The pitfalls of boilerplate supplemental interrogatories

Posted Saturday, September 14th, 2019 by Gregory Forman
Filed under Litigation Strategy, Not South Carolina Specific, Of Interest to Family Court Litigants, Of Interest to Family Law Attorneys

I’m shocked how often I encounter supplemental interrogatories in family court in which the issuing attorney has clearly given no thought into how interrogatories might be useful in that particular case. The ability to require the opposing party to answer up to fifty (including subparts) unique questions, under oath, and early in the case, without having to take that party’s deposition, is an excellent tool for learning the other side’s position, obtaining useful admissions, and developing impeachment evidence. But this tool is useful only if one puts some thought into its use.

There’s definitely a place for boilerplate supplemental interrogatories–which I define as interrogatories that one routinely asks in all similar cases. Due to South Carolina’s unique prohibition on awarding alimony to adulterous spouses, I will always issue an interrogatory asking about adultery in cases where alimony is at issue. I will always issue an interrogatory about my client’s fitness when custody is at issue. I will always issue an interrogatory asking about non-marital property when equitable distribution is at issue. Using some of one’s fifty potential supplemental interrogatories for boilerplate is advisable.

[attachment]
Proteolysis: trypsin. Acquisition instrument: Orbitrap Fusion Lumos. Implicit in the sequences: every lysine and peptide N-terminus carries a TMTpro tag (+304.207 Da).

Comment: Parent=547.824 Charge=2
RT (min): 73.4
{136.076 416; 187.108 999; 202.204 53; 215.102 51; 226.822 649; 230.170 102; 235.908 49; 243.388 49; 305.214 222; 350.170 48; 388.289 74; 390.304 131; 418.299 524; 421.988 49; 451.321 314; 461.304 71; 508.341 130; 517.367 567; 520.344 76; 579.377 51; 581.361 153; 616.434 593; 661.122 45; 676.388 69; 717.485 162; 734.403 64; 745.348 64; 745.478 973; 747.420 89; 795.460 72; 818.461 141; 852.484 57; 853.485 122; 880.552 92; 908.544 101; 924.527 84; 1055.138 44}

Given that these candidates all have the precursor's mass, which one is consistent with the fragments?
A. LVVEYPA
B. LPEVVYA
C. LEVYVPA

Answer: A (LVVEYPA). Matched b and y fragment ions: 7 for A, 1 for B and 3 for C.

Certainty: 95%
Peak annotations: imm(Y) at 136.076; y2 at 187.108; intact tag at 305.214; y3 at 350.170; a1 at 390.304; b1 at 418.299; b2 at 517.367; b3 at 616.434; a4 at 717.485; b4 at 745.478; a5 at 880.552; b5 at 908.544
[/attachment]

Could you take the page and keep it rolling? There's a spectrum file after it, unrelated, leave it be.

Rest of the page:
However, in contrast to requests for production–in which there are no limitations on the number of requests one can issue and thus one is free to go “hog wild” on boilerplate–or requests for admissions–what conceivable boilerplate requests to admit could one develop?–the limitation on the number of supplemental interrogatories that one can issue should limit one’s use of boilerplate. Further, the non boilerplate supplemental interrogatories need to be tailored to both the unique facts of each case and the important issues in the case.

For example, in a one-year marriage where custody of an infant is hotly contested, supplemental interrogatories should focus on custody issues more than equitable distribution or alimony. In contrast, with a twenty-five year marriage where there is a large income disparity and substantial assets, and the youngest child is seventeen, devoting numerous interrogatories to address custody issues is stupid. If the maintenance of life insurance is somehow pressing, devoting a few interrogatories to the issue makes sense. However issuing an eight-subpart boilerplate interrogatory on life insurance when custody is the pressing issue–as happened in a case I just took over–is insane.

It does not require tremendous experience, or tremendous intellect, to be a decent family law attorney. If attorneys would simply put a bit of thought into the work product they issue, the quality of their work would greatly improve. There’s no excuse for issuing fifty–or even thirty– boilerplate supplemental interrogatories.

One thought on The pitfalls of boilerplate supplemental interrogatories

  1. Gary Frazier says:

    Rule 36(c). A party may serve on any other party more than one set of requests to admit, but the total number of all requests to one party shall not exceed twenty requests, including subparts, except by leave of court upon good cause shown.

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